“The 15:17 to Paris” occurs in flashbacks interspersed with glimpses of ISIS extremist Ayoub El-Khazzani boarding the train, suiting up in a restroom, and then embarking on a murderous shooting spree.  Meantime, Eastwood and Blyskal show how the two white kids—Spencer Stone and Alek Skarlatos—crossed paths with African-American student Anthony Sadler at their local Christian High School in Sacramento, California.  Sadler was leaving the office of Principal Michael Akers (Thomas Lennon of “Night at the Museum”) for disciplinary reasons.  No sooner had they met Sadler than Akers warned them to avoid him because he constituted a bad influence.  Alek and Spencer were facing disciplinary action themselves for loitering at their lockers after the bell had rung.  A hall monitor demanded to see their hall passes and then sent them to Akers.  Not long after their initial encounter with Sadler, Alek and Spencer find themselves in trouble again with Akers.  Spencer and Alek would forge lifelong friendship with Sadler out of the crucible of school disobedience.  Ostensibly, the plot focuses primarily on Spencer after Alex leaves Sacramento to live with his estranged father in Oregon.  The action jumps ahead after they graduate from high school.  Eventually, Spencer sets out to join the ranks of the U.S. Air Force’s elite Para-Rescue. Unfortunately, Spencer’s lack of depth perception disqualifies him.  He has no better luck with the Air Force’s SERE (survival, evasion, resistance, and escape) Program.  Similarly, he fares no better training to be an EMT.  Meantime, taciturn Alek has joined the Oregon National Guard.  He serves in Afghanistan, finds it rather monotonous, and compares himself to a mall cop.  Alek’s scenes make “The 15:17 to Paris” look like a companion piece to Eastwood’s exemplary combat epic “American Sniper” (2014) about real-life Navy S.E.A.L. shooter Chris Kyle. Eventually, the three guys reunite and head off on a backpacking trip of European capitals.  Impatient audiences may grow restless with this laid-back hike that takes our heroes from Venice, Italy, to Germany, Amsterdam, and then Paris.  At one point, while they are sightseeing in Venice, Spencer confides in Sadler, “You ever just feel like life is just pushing us towards something?”  What you don’t notice is the sly way that Clint Eastwood has set audiences up for what ensues on the train.  Spencer subdued the lone gunman not only because he had mastered jiu-jitsu, but he also saved wounded Frenchman Mark Moogalian’s life because of his training as an EMT.  Eastwood deliberately gives the scenes from the lives of our heroes a casual nonchalance before he plunges them into the actual fracas aboard the train.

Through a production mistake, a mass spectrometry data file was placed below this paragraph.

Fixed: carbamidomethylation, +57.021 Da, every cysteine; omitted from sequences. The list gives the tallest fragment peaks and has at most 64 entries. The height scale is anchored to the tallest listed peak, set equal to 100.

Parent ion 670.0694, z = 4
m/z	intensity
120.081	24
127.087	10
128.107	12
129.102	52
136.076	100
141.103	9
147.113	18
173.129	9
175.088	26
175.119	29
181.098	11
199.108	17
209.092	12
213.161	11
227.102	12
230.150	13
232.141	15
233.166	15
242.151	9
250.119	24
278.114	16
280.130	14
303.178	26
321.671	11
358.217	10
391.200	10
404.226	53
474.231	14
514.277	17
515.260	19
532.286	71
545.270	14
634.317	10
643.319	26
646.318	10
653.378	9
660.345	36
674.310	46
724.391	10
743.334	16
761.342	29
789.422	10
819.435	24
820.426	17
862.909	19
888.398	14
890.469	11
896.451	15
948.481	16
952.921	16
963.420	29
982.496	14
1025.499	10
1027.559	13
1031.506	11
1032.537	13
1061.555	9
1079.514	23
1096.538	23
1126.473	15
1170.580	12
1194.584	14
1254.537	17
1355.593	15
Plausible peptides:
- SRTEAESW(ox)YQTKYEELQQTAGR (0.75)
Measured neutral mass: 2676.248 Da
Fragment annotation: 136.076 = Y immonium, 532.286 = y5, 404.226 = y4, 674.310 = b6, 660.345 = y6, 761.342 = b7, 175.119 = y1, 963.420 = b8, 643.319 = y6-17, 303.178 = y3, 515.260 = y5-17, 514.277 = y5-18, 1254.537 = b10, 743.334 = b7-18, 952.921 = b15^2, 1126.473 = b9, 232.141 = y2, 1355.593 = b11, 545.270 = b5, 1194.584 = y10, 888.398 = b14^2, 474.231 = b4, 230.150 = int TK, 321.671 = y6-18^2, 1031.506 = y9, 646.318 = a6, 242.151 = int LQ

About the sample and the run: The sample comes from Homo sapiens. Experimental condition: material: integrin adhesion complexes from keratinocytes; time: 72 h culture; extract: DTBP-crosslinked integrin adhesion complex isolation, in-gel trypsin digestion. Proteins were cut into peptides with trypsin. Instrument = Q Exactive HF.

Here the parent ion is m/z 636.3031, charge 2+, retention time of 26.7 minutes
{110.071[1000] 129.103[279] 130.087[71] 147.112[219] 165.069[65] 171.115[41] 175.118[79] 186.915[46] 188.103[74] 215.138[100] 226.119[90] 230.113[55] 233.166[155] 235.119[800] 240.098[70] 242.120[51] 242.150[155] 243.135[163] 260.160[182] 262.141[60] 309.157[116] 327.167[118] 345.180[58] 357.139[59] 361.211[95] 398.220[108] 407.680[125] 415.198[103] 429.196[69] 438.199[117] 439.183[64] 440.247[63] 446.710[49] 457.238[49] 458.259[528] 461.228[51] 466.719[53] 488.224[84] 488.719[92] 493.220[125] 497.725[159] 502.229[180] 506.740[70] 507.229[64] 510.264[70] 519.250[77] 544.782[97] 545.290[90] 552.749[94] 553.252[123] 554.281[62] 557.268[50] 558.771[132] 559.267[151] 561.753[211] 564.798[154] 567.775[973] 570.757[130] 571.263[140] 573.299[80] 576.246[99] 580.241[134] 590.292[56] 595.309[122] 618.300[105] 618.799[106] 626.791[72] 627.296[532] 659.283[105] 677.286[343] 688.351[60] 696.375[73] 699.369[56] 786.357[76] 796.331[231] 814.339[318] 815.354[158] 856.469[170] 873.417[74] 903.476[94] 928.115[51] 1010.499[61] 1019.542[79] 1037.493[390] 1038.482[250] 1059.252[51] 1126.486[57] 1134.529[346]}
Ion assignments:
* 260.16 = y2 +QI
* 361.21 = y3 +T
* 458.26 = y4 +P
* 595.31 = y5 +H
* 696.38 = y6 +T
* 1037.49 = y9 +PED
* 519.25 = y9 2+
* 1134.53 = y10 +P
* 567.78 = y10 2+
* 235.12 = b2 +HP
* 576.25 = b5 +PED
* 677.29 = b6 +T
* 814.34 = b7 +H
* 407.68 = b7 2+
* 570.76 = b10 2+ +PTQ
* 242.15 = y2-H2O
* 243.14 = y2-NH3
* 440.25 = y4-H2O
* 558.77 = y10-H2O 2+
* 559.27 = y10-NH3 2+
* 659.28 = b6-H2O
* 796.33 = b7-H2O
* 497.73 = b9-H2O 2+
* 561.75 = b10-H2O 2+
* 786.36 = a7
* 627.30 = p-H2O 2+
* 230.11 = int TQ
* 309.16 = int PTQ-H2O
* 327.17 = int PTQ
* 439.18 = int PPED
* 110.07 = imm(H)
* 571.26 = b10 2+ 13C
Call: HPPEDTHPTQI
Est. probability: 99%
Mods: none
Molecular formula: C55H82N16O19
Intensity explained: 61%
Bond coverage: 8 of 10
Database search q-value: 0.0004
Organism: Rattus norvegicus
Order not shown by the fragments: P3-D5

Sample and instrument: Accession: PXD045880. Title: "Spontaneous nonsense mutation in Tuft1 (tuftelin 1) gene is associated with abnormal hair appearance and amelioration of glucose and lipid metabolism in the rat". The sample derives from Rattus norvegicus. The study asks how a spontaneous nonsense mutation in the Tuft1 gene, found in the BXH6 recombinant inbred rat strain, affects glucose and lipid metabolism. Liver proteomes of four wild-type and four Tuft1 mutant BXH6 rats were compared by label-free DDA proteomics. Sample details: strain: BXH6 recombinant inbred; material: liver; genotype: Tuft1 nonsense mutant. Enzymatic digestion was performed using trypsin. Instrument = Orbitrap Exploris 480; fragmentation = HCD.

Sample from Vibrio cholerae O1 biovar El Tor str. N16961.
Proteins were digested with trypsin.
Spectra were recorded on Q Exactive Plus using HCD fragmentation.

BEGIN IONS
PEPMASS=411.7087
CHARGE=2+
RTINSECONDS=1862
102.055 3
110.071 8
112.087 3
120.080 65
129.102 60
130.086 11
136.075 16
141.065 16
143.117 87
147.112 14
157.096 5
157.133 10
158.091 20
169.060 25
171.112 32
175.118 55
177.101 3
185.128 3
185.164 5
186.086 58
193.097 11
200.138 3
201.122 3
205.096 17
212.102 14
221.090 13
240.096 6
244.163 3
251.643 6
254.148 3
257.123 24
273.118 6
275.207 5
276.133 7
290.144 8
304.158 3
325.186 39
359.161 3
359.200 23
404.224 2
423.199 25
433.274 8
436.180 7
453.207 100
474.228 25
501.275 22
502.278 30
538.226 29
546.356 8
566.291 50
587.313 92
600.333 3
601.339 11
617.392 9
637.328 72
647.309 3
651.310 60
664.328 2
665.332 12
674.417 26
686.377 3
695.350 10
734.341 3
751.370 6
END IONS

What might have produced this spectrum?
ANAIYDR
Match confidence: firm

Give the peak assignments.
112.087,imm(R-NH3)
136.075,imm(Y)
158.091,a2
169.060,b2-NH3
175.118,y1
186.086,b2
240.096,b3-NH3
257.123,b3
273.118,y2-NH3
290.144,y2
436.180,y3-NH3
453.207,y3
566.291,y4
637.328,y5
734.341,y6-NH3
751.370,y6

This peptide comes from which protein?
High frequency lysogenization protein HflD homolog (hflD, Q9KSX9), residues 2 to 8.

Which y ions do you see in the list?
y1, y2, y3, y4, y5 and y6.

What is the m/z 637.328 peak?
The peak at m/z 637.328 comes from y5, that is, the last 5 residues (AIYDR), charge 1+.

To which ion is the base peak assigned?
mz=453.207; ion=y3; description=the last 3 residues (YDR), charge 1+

As actors, Stone, Sadler, and Skarlatos leave something to be desired, but they don’t bump into each other or blow their lines.  Since they aren’t professionals, they seem self-conscious about their body language and dialogue.  No, this isn’t the first time Hollywood has resorted to real McCoys.  World War II hero Audie Murphy reenacted his Medal of Honor exploits in “To Hell and Back” in 1955.  Sports celebrities have portrayed themselves, such as Bronx bomber Babe Ruth in “The Pride of the Yankees” (1942) as well as African-American ballplayer Jackie Robinson in “The Jackie Robinson Story” (1950). Real-life Marine Staff Sergeant Lee Emery became a popular character actor after he appeared in Stanley Kubrick’s “Full Metal Jacket.”  Likewise, genuine Navy SEALS portrayed themselves in “Act of Valor” (2012).  Altogether, Eastwood stages a gripping reenactment of the autobiographical events depicted in Jeffrey E. Stern’s 2016 factual bestseller “The 15:17 to Paris.”